Will Brexit break up the African Union?

Johannesburg - African Union Commission chairperson Nkosazana Dlamini-Zuma’s Twitter timeline was quiet on Friday morning, even as #Brexit was trending.

The African Union, too, did not immediately issue a statement.

Yet the vote by almost 52% of Britons to leave the European Union will have implications for the African continental body. At its summit next month it will again discuss how to move closer to the free trade zone it has envisaged as part of its Agenda 2063.

Even as the AU is hoping for greater unity, the EU looks set to be falling apart.

Liesl Louw-Vaudran, an analyst with the Institute for Security Studies and author of Superpower or Neocolonialist? South Africa in Africa, said the outcome of the Brexit (British exit) referendum would affect the AU’s funding. It also served as a warning.

"The EU is a regional organisation like the AU, so the AU has to engage with the EU as an institution."

She said the EU was the biggest funder of the AU, and a break-up would have financial implications for the already cash-strapped body.

"The other implication is the model of the AU. If the biggest country decides to leave, what does it mean for that model of integration?" she asked.

'Removed from the normal people'

The AU could learn lessons from the EU, such as proper communication. "The AU must sell itself to ordinary people in Africa, because that is what happened in Britain," she said, referring to the fact that many Britons felt they could continue outside the EU.

“The AU is even further removed from the normal people, so one of the lessons is that it should popularise itself," she said.

Although the EU’s looming break-up was a blow to the model of a free trade zone, Louw-Vaudran said Africa was on another trajectory. Its economies were too small to compete, whereas Britain probably could stand on its own.

The momentum in the west African economic community, Ecowas, where residents use a common passport, and in the Southern African Development Community, where work was being done towards economic integration, was too big to reverse.

"There are no countries wanting to break away from the AU yet," she said, except Morocco, which has been excluded due to its occupation of Western Sahara.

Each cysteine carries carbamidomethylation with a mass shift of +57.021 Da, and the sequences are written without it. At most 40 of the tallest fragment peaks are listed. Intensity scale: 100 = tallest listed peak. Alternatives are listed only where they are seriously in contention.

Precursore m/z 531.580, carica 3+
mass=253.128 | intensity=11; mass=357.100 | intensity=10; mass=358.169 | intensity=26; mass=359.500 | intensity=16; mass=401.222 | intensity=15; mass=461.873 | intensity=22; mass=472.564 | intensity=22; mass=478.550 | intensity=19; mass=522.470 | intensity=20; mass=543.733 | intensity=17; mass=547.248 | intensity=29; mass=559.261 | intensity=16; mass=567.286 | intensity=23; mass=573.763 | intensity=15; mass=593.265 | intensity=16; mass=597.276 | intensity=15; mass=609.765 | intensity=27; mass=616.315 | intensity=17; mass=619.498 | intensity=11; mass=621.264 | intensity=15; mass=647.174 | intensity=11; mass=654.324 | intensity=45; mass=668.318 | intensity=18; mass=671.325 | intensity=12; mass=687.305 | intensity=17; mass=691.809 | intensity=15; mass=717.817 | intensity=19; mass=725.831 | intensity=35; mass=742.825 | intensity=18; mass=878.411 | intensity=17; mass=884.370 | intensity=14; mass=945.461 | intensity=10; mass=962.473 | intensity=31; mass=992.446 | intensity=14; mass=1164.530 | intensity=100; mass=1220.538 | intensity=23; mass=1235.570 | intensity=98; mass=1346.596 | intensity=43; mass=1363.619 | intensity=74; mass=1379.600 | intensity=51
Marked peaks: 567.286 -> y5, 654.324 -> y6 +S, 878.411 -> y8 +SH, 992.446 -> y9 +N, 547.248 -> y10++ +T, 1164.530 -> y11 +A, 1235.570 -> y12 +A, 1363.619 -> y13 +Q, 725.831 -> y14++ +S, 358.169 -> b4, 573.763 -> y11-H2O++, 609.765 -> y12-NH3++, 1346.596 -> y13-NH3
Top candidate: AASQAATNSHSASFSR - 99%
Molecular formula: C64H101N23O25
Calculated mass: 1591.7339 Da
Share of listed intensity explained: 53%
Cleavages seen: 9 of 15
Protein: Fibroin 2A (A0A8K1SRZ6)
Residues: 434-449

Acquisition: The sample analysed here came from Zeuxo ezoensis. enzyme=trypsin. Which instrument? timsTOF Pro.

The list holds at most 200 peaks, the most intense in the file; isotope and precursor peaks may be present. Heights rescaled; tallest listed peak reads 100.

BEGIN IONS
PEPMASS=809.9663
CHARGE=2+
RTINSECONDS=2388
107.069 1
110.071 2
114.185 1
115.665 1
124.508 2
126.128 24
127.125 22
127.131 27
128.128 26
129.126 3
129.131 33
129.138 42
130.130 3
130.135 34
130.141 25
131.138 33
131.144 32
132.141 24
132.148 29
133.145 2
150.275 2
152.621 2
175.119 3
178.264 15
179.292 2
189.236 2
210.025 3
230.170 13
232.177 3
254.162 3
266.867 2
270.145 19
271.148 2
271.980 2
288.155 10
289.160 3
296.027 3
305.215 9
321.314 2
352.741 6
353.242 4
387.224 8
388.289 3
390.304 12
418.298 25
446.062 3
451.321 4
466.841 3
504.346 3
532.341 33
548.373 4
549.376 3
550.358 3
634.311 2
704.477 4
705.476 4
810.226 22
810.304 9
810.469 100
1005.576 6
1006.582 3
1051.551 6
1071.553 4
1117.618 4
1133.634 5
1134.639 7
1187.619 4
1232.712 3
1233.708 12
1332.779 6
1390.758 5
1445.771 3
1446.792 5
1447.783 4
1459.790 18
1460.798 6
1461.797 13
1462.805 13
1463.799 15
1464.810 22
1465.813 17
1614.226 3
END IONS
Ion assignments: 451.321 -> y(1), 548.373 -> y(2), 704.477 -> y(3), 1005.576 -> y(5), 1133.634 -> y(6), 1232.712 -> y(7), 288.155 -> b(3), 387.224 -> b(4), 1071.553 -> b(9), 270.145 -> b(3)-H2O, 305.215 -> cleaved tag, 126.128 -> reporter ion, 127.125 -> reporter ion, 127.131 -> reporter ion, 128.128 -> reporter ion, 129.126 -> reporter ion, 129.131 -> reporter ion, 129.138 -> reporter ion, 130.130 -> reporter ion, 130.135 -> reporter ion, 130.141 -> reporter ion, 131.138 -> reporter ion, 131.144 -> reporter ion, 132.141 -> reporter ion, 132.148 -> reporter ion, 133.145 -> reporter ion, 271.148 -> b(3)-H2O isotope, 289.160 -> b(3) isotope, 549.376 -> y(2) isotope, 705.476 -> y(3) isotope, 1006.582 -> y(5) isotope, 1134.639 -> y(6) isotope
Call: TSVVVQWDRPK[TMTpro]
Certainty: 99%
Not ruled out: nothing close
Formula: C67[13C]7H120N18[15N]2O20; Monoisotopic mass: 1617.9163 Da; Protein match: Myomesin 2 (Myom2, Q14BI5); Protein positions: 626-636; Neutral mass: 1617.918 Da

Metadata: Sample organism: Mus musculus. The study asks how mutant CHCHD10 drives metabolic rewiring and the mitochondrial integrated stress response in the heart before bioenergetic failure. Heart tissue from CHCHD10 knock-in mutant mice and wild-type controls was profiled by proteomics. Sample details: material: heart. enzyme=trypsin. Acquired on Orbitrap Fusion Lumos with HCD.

South Africans would probably say they did not need the AU, as they felt far removed from it, she said. Whenever there were stories in the paper about how much it cost the country to be part of the AU, there was a big outcry and a feeling that South Africa was paying too much.

Louw-Vaudran said Dlamini-Zuma’s Agenda 2063, announced three years ago, envisaged getting ordinary people interested in the AU.

Reacting to the Brexit, Kenya’s central bank was first off the mark on Friday morning. It said in a series of tweets it was "ready to intervene in the money and forex exchange markets to ensure their smooth operation”"

'Britain have taken their country back'

Finance Minister Pravin Gordhan said South African’s banking and financial institutions could withstand financial shocks. He however cautioned that efforts to get the floundering economy back on track needed to be stepped up.

According to EU laws, it would take two years for Britain to negotiate its exit.  

BBC invited posts on its Facebook page on what the break-up of the EU could mean for the AU.

Theophilus Gblorkpor from Accra, in Ghana, said it would weaken the AU as it was still struggling to become borderless and remove other barriers.

“UK has become a reference for more division on our already struggling African Union bloc,” he said.

Iheanatu Chinedu, from Port Harcourt in Nigeria, felt African countries would retreat from greater unity.

"Britain have taken their country back. Some Africans have been forced into the marriage and some countries will soon be thinking of divorcing to gain their independence."

 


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